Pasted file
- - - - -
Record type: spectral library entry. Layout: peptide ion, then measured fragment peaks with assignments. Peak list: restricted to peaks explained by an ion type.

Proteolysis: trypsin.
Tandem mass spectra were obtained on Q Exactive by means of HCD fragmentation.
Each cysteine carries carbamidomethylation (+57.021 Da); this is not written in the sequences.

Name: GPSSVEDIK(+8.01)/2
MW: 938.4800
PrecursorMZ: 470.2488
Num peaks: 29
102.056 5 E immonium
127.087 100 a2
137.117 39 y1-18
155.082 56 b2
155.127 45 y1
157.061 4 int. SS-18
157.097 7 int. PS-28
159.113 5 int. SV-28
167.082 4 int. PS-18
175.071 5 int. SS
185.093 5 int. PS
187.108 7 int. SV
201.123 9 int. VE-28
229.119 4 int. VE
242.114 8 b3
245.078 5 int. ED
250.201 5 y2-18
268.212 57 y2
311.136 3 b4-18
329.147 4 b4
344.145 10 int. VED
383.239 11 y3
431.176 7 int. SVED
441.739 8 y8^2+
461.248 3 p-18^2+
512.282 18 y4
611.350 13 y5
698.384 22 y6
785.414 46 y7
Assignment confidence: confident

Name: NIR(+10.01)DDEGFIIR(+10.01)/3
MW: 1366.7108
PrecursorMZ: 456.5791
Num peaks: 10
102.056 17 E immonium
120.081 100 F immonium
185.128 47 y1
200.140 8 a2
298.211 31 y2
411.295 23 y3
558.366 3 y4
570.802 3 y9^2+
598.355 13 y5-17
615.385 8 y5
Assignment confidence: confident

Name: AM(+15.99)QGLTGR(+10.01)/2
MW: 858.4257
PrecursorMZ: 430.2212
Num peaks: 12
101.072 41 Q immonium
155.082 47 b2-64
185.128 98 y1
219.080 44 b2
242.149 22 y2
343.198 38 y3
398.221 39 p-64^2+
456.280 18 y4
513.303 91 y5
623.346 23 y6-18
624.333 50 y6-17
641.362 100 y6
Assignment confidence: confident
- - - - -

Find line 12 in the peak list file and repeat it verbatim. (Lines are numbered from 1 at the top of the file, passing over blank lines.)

155.082 56 b2